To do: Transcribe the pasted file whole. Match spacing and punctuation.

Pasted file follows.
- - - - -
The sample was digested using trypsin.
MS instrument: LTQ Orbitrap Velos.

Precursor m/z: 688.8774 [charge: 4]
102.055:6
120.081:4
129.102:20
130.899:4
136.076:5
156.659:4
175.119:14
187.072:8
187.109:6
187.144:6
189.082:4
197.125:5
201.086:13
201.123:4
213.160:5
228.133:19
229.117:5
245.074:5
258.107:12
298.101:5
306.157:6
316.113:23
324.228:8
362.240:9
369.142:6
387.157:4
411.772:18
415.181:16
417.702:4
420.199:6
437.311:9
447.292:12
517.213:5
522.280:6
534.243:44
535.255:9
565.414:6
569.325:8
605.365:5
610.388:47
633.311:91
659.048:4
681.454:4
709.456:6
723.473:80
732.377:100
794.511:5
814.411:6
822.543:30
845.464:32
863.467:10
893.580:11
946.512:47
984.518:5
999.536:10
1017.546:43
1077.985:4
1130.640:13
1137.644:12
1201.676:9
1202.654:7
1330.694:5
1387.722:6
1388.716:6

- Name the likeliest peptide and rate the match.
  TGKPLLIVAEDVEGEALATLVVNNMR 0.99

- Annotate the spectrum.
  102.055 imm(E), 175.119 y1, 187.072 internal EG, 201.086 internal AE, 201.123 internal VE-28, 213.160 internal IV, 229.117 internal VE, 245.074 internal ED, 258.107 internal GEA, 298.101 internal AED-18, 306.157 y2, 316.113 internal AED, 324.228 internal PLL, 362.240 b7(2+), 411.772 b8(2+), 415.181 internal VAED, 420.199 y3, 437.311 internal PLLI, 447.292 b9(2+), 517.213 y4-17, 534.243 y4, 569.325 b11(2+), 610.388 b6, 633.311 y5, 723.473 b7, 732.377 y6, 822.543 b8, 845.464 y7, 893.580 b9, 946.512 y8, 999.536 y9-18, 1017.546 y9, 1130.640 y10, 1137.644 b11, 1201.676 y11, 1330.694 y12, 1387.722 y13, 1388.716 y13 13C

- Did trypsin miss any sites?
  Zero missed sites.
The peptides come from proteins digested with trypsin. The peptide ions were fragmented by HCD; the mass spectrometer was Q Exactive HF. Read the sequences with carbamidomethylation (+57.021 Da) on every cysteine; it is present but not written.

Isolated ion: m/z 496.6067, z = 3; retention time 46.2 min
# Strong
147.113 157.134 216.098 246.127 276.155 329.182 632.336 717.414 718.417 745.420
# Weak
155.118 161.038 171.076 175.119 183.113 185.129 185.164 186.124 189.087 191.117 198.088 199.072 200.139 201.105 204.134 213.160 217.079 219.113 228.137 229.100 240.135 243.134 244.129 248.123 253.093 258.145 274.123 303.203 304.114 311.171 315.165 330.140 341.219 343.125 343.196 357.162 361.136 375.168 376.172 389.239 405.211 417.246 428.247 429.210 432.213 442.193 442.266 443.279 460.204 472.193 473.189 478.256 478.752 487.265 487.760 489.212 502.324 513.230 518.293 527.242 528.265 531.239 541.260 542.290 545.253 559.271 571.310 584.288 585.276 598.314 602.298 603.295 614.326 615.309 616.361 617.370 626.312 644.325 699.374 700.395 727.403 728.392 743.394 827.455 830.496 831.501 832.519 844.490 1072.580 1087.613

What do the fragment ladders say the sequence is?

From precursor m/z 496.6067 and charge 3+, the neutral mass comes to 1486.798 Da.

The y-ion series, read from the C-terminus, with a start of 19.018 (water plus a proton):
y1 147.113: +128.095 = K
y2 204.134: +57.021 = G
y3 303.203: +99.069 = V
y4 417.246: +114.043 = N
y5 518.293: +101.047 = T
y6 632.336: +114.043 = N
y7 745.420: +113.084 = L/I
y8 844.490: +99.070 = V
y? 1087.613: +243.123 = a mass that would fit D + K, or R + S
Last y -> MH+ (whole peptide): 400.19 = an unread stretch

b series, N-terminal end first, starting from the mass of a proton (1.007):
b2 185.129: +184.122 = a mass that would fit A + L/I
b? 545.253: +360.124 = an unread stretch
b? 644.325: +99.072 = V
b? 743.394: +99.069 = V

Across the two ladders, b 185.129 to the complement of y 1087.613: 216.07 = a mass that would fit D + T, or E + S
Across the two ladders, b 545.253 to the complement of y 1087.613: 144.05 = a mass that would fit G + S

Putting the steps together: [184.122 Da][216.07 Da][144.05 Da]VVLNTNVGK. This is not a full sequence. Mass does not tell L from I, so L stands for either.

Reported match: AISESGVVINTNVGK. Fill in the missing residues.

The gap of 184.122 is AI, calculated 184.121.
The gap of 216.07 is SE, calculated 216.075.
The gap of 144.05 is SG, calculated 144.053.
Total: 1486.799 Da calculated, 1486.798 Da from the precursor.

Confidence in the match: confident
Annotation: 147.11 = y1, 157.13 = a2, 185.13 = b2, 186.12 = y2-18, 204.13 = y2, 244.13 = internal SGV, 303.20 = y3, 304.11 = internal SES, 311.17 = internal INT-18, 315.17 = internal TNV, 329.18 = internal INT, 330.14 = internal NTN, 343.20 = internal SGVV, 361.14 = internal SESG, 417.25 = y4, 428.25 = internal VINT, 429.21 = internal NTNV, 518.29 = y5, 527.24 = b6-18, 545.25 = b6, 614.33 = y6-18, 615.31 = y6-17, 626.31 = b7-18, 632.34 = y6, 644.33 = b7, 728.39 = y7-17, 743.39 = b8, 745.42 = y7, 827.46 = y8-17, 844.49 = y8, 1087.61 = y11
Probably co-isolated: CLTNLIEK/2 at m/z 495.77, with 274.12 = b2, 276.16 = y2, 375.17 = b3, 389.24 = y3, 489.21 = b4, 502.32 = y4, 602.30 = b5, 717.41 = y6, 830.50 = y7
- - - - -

The sample was digested using trypsin.
MS instrument: LTQ Orbitrap Velos.

Precursor m/z: 688.8774 [charge: 4]
102.055:6
120.081:4
129.102:20
130.899:4
136.076:5
156.659:4
175.119:14
187.072:8
187.109:6
187.144:6
189.082:4
197.125:5
201.086:13
201.123:4
213.160:5
228.133:19
229.117:5
245.074:5
258.107:12
298.101:5
306.157:6
316.113:23
324.228:8
362.240:9
369.142:6
387.157:4
411.772:18
415.181:16
417.702:4
420.199:6
437.311:9
447.292:12
517.213:5
522.280:6
534.243:44
535.255:9
565.414:6
569.325:8
605.365:5
610.388:47
633.311:91
659.048:4
681.454:4
709.456:6
723.473:80
732.377:100
794.511:5
814.411:6
822.543:30
845.464:32
863.467:10
893.580:11
946.512:47
984.518:5
999.536:10
1017.546:43
1077.985:4
1130.640:13
1137.644:12
1201.676:9
1202.654:7
1330.694:5
1387.722:6
1388.716:6

- Name the likeliest peptide and rate the match.
  TGKPLLIVAEDVEGEALATLVVNNMR 0.99

- Annotate the spectrum.
  102.055 imm(E), 175.119 y1, 187.072 internal EG, 201.086 internal AE, 201.123 internal VE-28, 213.160 internal IV, 229.117 internal VE, 245.074 internal ED, 258.107 internal GEA, 298.101 internal AED-18, 306.157 y2, 316.113 internal AED, 324.228 internal PLL, 362.240 b7(2+), 411.772 b8(2+), 415.181 internal VAED, 420.199 y3, 437.311 internal PLLI, 447.292 b9(2+), 517.213 y4-17, 534.243 y4, 569.325 b11(2+), 610.388 b6, 633.311 y5, 723.473 b7, 732.377 y6, 822.543 b8, 845.464 y7, 893.580 b9, 946.512 y8, 999.536 y9-18, 1017.546 y9, 1130.640 y10, 1137.644 b11, 1201.676 y11, 1330.694 y12, 1387.722 y13, 1388.716 y13 13C

- Did trypsin miss any sites?
  Zero missed sites.
The peptides come from proteins digested with trypsin. The peptide ions were fragmented by HCD; the mass spectrometer was Q Exactive HF. Read the sequences with carbamidomethylation (+57.021 Da) on every cysteine; it is present but not written.

Isolated ion: m/z 496.6067, z = 3; retention time 46.2 min
# Strong
147.113 157.134 216.098 246.127 276.155 329.182 632.336 717.414 718.417 745.420
# Weak
155.118 161.038 171.076 175.119 183.113 185.129 185.164 186.124 189.087 191.117 198.088 199.072 200.139 201.105 204.134 213.160 217.079 219.113 228.137 229.100 240.135 243.134 244.129 248.123 253.093 258.145 274.123 303.203 304.114 311.171 315.165 330.140 341.219 343.125 343.196 357.162 361.136 375.168 376.172 389.239 405.211 417.246 428.247 429.210 432.213 442.193 442.266 443.279 460.204 472.193 473.189 478.256 478.752 487.265 487.760 489.212 502.324 513.230 518.293 527.242 528.265 531.239 541.260 542.290 545.253 559.271 571.310 584.288 585.276 598.314 602.298 603.295 614.326 615.309 616.361 617.370 626.312 644.325 699.374 700.395 727.403 728.392 743.394 827.455 830.496 831.501 832.519 844.490 1072.580 1087.613

What do the fragment ladders say the sequence is?

From precursor m/z 496.6067 and charge 3+, the neutral mass comes to 1486.798 Da.

The y-ion series, read from the C-terminus, with a start of 19.018 (water plus a proton):
y1 147.113: +128.095 = K
y2 204.134: +57.021 = G
y3 303.203: +99.069 = V
y4 417.246: +114.043 = N
y5 518.293: +101.047 = T
y6 632.336: +114.043 = N
y7 745.420: +113.084 = L/I
y8 844.490: +99.070 = V
y? 1087.613: +243.123 = a mass that would fit D + K, or R + S
Last y -> MH+ (whole peptide): 400.19 = an unread stretch

b series, N-terminal end first, starting from the mass of a proton (1.007):
b2 185.129: +184.122 = a mass that would fit A + L/I
b? 545.253: +360.124 = an unread stretch
b? 644.325: +99.072 = V
b? 743.394: +99.069 = V

Across the two ladders, b 185.129 to the complement of y 1087.613: 216.07 = a mass that would fit D + T, or E + S
Across the two ladders, b 545.253 to the complement of y 1087.613: 144.05 = a mass that would fit G + S

Putting the steps together: [184.122 Da][216.07 Da][144.05 Da]VVLNTNVGK. This is not a full sequence. Mass does not tell L from I, so L stands for either.

Reported match: AISESGVVINTNVGK. Fill in the missing residues.

The gap of 184.122 is AI, calculated 184.121.
The gap of 216.07 is SE, calculated 216.075.
The gap of 144.05 is SG, calculated 144.053.
Total: 1486.799 Da calculated, 1486.798 Da from the precursor.

Confidence in the match: confident
Annotation: 147.11 = y1, 157.13 = a2, 185.13 = b2, 186.12 = y2-18, 204.13 = y2, 244.13 = internal SGV, 303.20 = y3, 304.11 = internal SES, 311.17 = internal INT-18, 315.17 = internal TNV, 329.18 = internal INT, 330.14 = internal NTN, 343.20 = internal SGVV, 361.14 = internal SESG, 417.25 = y4, 428.25 = internal VINT, 429.21 = internal NTNV, 518.29 = y5, 527.24 = b6-18, 545.25 = b6, 614.33 = y6-18, 615.31 = y6-17, 626.31 = b7-18, 632.34 = y6, 644.33 = b7, 728.39 = y7-17, 743.39 = b8, 745.42 = y7, 827.46 = y8-17, 844.49 = y8, 1087.61 = y11
Probably co-isolated: CLTNLIEK/2 at m/z 495.77, with 274.12 = b2, 276.16 = y2, 375.17 = b3, 389.24 = y3, 489.21 = b4, 502.32 = y4, 602.30 = b5, 717.41 = y6, 830.50 = y7